Accordingly, the doctrine of equitable tolling does not apply, and plaintiff’s EEOC charge was untimely. See National Railroad Passenger Corporation, 536 U.S. at 113, 122 S.Ct. at 2072, 153 L.Ed.2d at 122, in which the court indicated that the doctrine of equitable should be applied “sparingly”.

Therefore, for all the forgoing reasons, plaintiff may not recover for the allegedly discriminatory conduct involving her resignation, or her non-selection for the positions of Treasury Management, Equipment Finance, or Credit Review Officer. However, for some of defendant’s allegedly discriminatory conduct, plaintiff properly exhausted the administrative requirements of the EEOC.

Accordingly, this conduct must be analyzed to determine if plaintiff has presented sufficient evidence to proceed to trial on her ADEA, Title VII and ADA claims.

Age Discrimination in Employment Act

In Count I plaintiff asserts a claim for violations of the Age Discrimination in Employment Act, 29 U.S.C. §§ 621 to 634.

To establish a prima facie case of age discrimination under ADEA, generally a plaintiff must establish that (1) she was over 40 years of age; (2) she applied for and was qualified for the position in question; (3) she suffered from an adverse employment action; and (4) the position was filled with a person sufficiently younger to support an inference of discriminatory intent. Narin v. Lower Marion School District, 206 F.3d 323, 331 (3d Cir. 2000).

The “precise elements of a plaintiff’s prima facie case may vary with the particular circumstances.” Cashman v. CNA Financial Corp., 2012 U.S.Dist. LEXIS 4249 at *29 (E.D.Pa. Jan. 13, 2012) (Stengel, J.).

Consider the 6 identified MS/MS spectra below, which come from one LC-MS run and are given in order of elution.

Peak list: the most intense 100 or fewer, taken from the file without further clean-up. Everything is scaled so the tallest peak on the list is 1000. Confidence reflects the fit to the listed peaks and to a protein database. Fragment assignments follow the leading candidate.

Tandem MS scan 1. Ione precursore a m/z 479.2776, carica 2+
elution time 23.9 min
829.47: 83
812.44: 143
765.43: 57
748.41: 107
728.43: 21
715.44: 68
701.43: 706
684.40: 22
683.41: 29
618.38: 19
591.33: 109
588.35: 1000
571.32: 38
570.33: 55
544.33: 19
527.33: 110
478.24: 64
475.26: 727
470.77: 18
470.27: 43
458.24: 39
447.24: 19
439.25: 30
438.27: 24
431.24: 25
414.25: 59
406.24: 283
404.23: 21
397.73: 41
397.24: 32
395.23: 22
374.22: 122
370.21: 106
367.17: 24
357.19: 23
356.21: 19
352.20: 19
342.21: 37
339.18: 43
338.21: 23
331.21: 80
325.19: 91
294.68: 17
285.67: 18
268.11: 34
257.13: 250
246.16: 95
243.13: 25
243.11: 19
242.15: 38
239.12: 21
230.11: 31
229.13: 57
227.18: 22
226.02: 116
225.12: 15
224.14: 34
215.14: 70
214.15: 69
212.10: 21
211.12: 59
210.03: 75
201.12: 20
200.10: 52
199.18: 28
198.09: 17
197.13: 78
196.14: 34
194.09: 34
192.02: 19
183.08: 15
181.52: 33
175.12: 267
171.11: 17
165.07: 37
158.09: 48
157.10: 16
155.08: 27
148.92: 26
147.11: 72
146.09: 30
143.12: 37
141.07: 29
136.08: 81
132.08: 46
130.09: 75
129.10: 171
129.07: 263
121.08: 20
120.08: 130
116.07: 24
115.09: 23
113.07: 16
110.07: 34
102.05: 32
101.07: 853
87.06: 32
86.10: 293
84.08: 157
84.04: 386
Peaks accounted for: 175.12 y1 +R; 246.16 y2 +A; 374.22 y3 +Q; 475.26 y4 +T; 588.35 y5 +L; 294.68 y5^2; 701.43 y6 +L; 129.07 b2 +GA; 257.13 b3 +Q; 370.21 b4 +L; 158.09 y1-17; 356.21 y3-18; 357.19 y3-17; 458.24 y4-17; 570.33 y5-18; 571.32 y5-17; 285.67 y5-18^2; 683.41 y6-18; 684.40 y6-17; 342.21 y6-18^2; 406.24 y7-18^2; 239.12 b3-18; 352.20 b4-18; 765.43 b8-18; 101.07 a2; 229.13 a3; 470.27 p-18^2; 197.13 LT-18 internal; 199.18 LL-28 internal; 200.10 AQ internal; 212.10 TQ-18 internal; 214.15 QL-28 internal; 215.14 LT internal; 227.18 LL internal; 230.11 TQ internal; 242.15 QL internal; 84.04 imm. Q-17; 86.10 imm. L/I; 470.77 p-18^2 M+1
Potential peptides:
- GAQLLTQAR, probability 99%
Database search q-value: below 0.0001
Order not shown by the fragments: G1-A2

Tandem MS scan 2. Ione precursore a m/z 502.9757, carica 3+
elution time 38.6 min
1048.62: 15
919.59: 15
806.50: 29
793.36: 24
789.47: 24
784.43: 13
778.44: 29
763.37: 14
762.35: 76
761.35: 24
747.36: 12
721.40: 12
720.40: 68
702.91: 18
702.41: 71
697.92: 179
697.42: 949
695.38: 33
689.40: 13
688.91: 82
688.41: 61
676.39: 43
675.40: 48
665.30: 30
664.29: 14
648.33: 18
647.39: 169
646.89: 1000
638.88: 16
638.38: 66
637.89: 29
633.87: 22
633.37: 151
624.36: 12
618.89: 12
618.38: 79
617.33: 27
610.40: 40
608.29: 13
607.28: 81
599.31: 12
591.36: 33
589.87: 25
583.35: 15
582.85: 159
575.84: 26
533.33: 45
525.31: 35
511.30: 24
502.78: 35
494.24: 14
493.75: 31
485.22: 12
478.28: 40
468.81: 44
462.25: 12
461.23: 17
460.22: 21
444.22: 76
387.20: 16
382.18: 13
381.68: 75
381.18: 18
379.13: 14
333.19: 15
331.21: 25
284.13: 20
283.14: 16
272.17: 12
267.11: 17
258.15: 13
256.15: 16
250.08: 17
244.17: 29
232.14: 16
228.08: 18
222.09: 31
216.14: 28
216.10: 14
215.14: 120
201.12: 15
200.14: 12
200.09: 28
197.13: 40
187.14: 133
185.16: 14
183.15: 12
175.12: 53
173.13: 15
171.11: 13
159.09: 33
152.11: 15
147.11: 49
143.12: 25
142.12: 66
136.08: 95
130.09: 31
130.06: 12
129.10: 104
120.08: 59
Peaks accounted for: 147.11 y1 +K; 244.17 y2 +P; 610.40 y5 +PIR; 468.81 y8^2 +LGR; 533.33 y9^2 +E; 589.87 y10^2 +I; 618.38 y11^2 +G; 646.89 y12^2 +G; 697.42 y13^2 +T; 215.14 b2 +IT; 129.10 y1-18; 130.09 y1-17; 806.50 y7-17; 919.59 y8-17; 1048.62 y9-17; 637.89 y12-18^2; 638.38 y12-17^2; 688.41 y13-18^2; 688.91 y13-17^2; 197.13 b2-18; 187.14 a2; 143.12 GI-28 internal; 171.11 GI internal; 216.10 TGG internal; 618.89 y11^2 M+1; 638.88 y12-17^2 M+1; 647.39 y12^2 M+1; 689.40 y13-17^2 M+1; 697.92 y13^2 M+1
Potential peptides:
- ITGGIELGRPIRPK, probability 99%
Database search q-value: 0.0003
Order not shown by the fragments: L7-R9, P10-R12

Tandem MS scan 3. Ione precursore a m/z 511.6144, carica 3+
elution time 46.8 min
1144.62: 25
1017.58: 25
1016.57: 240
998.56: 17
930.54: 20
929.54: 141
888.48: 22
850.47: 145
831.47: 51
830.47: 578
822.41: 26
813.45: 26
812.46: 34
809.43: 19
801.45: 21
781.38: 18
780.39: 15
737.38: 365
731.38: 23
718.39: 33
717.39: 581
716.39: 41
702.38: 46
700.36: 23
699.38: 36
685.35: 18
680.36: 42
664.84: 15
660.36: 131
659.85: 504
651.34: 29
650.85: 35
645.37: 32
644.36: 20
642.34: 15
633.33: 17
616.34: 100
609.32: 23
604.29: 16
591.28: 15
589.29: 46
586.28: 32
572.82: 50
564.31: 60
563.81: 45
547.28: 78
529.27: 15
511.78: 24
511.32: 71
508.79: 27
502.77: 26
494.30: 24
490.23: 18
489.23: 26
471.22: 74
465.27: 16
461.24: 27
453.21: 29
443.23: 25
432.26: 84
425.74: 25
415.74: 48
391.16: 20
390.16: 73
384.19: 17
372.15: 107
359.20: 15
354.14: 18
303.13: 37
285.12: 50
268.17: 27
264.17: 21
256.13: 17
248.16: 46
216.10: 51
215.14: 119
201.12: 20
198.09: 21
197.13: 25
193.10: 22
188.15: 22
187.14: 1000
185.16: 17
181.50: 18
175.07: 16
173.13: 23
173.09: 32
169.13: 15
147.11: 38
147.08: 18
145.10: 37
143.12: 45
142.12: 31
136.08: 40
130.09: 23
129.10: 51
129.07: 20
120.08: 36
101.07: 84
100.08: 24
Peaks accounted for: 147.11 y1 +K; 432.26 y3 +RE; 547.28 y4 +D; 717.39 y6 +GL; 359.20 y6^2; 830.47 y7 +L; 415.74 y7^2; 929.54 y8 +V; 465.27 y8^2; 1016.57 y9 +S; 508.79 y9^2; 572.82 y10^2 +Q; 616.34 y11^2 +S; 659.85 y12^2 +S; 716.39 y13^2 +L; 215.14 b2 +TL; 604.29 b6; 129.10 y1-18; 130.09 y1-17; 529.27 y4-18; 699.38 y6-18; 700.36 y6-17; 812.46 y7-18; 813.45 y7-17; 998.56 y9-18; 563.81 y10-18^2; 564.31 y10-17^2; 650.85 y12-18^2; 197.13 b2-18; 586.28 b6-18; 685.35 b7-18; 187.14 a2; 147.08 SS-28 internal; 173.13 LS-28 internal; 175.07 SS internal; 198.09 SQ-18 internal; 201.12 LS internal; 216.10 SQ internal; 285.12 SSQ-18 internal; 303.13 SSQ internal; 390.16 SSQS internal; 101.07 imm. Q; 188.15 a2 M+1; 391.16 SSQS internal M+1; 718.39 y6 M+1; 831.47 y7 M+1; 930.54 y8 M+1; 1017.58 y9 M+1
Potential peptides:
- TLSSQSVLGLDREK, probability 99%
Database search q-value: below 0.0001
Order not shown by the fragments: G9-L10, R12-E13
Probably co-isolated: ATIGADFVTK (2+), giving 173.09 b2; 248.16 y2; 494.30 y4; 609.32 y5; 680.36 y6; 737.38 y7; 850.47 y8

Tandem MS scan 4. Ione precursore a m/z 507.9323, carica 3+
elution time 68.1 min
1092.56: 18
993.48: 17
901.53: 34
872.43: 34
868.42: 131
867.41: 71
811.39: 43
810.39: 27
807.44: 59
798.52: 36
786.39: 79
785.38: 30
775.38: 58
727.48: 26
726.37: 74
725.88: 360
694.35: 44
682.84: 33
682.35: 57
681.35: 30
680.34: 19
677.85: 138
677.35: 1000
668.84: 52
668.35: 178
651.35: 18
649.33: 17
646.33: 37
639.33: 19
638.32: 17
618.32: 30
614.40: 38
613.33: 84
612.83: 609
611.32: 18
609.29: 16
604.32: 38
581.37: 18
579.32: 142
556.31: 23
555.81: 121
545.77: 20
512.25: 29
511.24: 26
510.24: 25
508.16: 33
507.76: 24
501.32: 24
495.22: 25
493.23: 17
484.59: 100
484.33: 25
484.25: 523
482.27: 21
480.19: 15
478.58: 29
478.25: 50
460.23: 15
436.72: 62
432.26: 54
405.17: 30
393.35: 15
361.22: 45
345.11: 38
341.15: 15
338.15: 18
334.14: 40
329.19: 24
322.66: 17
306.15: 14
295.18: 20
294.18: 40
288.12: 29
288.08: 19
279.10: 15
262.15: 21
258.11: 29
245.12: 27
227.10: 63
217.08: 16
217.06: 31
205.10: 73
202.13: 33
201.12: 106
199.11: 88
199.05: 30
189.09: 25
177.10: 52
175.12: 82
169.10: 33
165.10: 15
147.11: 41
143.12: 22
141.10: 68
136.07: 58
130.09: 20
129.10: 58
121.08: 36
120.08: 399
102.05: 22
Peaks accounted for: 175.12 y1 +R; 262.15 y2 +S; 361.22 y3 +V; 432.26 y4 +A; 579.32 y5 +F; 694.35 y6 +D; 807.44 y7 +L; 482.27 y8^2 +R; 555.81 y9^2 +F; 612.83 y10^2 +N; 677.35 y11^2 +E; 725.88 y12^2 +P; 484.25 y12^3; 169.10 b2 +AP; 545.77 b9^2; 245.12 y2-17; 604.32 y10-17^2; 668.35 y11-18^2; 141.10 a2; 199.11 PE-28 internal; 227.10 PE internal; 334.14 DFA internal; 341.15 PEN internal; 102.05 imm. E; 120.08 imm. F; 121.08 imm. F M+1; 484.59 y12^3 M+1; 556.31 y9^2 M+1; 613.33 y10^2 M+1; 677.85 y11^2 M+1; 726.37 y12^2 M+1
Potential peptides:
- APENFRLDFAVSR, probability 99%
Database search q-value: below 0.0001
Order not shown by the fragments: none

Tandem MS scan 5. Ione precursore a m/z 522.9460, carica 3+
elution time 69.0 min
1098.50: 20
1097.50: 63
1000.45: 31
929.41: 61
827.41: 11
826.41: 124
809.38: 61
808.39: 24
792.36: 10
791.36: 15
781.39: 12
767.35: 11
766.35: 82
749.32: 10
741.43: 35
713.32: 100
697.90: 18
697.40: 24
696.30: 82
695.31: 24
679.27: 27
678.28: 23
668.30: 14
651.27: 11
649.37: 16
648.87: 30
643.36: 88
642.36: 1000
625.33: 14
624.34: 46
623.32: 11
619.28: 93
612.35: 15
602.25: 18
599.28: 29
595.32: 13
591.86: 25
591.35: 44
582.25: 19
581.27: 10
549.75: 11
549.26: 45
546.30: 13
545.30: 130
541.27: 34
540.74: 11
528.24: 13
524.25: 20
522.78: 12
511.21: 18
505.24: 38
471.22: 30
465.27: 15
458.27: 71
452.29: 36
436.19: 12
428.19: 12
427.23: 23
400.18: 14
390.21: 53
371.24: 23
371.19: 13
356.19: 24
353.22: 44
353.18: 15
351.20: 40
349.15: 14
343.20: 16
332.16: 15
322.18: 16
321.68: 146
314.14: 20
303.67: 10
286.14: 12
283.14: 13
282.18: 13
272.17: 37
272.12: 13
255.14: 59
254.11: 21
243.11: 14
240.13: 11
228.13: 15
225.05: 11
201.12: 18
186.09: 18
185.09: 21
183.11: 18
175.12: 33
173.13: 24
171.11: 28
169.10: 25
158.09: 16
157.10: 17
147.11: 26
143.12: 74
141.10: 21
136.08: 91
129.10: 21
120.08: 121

Here, plaintiff fails to make out a prima facie case of age discrimination because she has not established that a person sufficiently younger was treated more favorably.

Concerning her non-selection as the Wealth Management Advisor, PNC filled the position with Mr. Walter, who is seven years older than plaintiff. Therefore, as a matter of law, plaintiff has failed to establish a prima facie case of age discrimination.

Likewise, regarding the positions of Business Advisor and Banking Sales Manager, for which plaintiff did not apply, plaintiff has failed to establish that they were filled by someone sufficiently younger to create an inference of age discrimination. In fact, plaintiff does not indicate the age of either Mr. Switzler, who was hired as the Business Banker, or Mr. Bender, who was hired as the Banking Advisor.

Upon a review of the record, it does not appear that the age of either Mr. Switzler and Mr. Bender is ever referred to.[54]

Therefore, plaintiff has failed to establish a prima facie case for age discrimination. Accordingly, defendant’s motion for summary judgment is granted to the extent that it seeks summary judgment on Count I on plaintiff’s complaint.

Title VII